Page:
The Iowa National Bank Of Sioux City
The Iowa National Bank Of Sioux City in Iowa printed $685,200 dollars worth of national currency. That is a high amount, but condition and serial numbers can make otherwise common currency from this bank quite valuable. This national bank opened in 1889 and stopped printing money in 1909, which equals a 21 year printing period. That is a fairly normal lifespan for a national bank. During its life, The Iowa National Bank Of Sioux City issued 6 different types and denominations of national currency. We have examples of the types listed below. Your bank note should look similar. Just the bank name will be different. For the record, The Iowa National Bank Of Sioux City was located in Woodbury County. It was assigned charter number 3968.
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The Iowa National Bank Of Sioux City in Iowa printed 14,280 sheets of $5 1882 brown back national bank notes. When we start talking about a printing number in the five figure range, then you are likely not dealing with a great rarity. However, the note could certainly still be popular and valuable. You can take the total number of sheets printed and multiply that number by four to get the exact number of 1882 $5 brown back bank notes this bank issued. Each note has a portrait of James Garfield on the left hand side of the bill. These are very popular with collectors because they have different text layouts. Some notes are worth as little as a few hundred dollars, but most are worth a good deal more.
Series of 1882 $5 Brown Back
The Iowa National Bank Of Sioux City printed 6,222 sheets of $10 1882 brown back national bank notes. A print range between 5,000 and 10,000 suggests that there should be at least a couple of notes known to exist. There were three $10 bills printed on a single sheet of 1882 brown backs. The design of the bill is similar to all earlier ten dollar national bank notes. The nickname comes from the fact that these bills have a brown seal and brown overprint. Despite saying series of 1882, these were actually printed by some banks up until 1908. The date you see in cursive relates to when the bank first started issuing brown back notes.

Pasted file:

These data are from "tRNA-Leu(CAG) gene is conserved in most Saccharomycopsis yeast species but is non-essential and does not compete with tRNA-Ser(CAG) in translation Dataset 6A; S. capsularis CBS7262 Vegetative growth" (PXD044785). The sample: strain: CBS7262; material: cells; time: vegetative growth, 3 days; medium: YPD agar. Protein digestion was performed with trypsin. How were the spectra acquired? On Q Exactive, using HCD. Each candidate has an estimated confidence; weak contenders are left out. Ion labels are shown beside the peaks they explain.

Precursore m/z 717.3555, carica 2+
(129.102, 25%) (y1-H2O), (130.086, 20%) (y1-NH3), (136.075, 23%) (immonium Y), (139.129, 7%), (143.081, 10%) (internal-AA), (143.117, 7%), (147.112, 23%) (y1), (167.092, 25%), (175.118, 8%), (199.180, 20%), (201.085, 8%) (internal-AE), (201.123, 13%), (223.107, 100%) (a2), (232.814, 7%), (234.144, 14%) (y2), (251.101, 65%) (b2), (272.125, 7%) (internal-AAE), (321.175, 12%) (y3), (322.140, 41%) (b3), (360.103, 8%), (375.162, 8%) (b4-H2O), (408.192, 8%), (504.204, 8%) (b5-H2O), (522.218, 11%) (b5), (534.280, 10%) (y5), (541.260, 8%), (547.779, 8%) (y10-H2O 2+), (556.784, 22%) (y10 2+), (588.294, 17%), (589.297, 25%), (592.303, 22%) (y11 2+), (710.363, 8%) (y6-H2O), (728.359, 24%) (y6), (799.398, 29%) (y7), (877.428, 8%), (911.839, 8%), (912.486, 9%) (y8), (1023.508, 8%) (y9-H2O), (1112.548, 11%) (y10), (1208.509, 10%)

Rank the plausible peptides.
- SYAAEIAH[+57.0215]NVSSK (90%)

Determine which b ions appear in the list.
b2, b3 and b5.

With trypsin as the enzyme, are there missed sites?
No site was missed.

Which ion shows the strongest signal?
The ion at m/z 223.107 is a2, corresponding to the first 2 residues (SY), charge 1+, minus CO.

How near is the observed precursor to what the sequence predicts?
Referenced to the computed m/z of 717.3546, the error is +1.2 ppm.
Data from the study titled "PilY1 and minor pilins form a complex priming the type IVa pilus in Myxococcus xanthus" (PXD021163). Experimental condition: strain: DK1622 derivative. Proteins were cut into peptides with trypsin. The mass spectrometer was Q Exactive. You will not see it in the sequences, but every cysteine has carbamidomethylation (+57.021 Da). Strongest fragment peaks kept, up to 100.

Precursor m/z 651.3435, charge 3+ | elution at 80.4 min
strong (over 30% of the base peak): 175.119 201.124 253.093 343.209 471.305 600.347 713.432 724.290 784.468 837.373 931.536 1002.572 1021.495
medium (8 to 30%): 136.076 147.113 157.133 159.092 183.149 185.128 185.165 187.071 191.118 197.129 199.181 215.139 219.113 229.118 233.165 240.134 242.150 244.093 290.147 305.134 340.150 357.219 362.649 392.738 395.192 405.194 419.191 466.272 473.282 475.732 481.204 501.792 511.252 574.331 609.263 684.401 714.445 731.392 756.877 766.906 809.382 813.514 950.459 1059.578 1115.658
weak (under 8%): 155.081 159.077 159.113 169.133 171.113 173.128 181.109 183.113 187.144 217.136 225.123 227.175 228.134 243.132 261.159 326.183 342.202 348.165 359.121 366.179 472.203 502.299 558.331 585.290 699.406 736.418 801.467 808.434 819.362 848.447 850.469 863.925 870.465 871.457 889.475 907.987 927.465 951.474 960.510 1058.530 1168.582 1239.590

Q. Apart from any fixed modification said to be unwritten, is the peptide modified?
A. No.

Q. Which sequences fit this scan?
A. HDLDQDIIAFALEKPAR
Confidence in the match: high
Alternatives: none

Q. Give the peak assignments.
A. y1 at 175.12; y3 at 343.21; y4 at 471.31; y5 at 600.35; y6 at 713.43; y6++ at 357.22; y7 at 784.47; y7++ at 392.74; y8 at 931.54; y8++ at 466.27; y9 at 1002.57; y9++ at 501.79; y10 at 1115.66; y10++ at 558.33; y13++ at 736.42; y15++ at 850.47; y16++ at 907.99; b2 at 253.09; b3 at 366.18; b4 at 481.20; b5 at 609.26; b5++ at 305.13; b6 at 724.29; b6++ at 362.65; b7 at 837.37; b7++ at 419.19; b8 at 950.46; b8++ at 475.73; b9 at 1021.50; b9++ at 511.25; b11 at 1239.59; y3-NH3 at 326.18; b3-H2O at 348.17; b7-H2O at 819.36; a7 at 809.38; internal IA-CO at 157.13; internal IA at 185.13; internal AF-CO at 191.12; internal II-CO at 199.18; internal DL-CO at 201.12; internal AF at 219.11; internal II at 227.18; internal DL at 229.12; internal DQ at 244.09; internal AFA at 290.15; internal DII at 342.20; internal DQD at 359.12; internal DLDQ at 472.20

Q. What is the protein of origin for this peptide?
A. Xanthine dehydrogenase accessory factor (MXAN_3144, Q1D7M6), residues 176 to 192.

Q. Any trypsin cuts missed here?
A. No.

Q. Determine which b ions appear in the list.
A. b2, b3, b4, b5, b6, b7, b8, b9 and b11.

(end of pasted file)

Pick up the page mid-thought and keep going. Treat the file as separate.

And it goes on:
Series of 1882 $10 Brown Back
The Iowa National Bank Of Sioux City also printed 6,222 sheets of $20 1882 brown back national bank notes. As you can see, the sheet output is the same for $20 brown backs as it is for $10 brown backs. There was only one $20 brown back printed on a sheet. So the sheet output also equals the total note output. One neat thing about all brown backs is that they each have a different back design based on which state issued them. The back left hand side of the note shows the state seal of which ever state the national bank was located in. Generally speaking, 1882 $20 brown backs are pretty difficult to locate. They typically were printed in small numbers and they don’t have a great survival rate.
Series of 1882 $20 Brown Back
The Iowa National Bank Of Sioux City also printed 2,845 sheets of $5 1902 blue seal national bank notes. Many small national banks could be in business for years and only print between 2,500 and 5,000 sheets of blue seals. Ben Harrison is on the front of all 1902 $5 blue seal bank notes. This happens to be the smallest denomination issued for the 1902 series. Each note is complete with a blue seal and blue charter number. Despite saying series of 1902, these were actually issued by national banks between 1908 and 1928. There are two different types of blue seals. The first type is called a date back and it has “1902-1908” written on the back of the bill. The other type is called a plain back; it does not have the date stamps on the back of the bill. The values for these notes range widely based on condition and the bank of issue.
1902 $5 Blue Seal National Bank Note
The Iowa National Bank Of Sioux City also printed 632 sheets of $10 1902 blue seal national bank notes. In the scheme of things that is a really tiny printing number. You are likely dealing with a true rarity. 1902 $10 blue seal bank notes all have a portrait of William McKinley on them. Values can range from as little as $40 up to over $10,000. There really is no trick to know what is rare and what is common by just doing an internet search. You really need to work with an expert (like us) in order to determine the value of your specific bank note. There are at least ten different factors than can make some 1902 $10 blue seals worth more than others. We know exactly what to look for and we would be happy to provide a free appraisal and our best offer.
1902 $10 Blue Seal National Bank Note
The Iowa National Bank Of Sioux City also printed 632 sheets of $20 1902 blue seal national bank notes. The same rarity rules for 1902 $10 blue seals also apply to $20 blue seals. Just remember that $20 bills are by nature three times rarer (unfortunately they don’t command a premium over other denominations). Hugh McCulloch is pictured on the front of each bill. Contact us if you need pricing help.
1902 $20 Blue Seal National Bank Note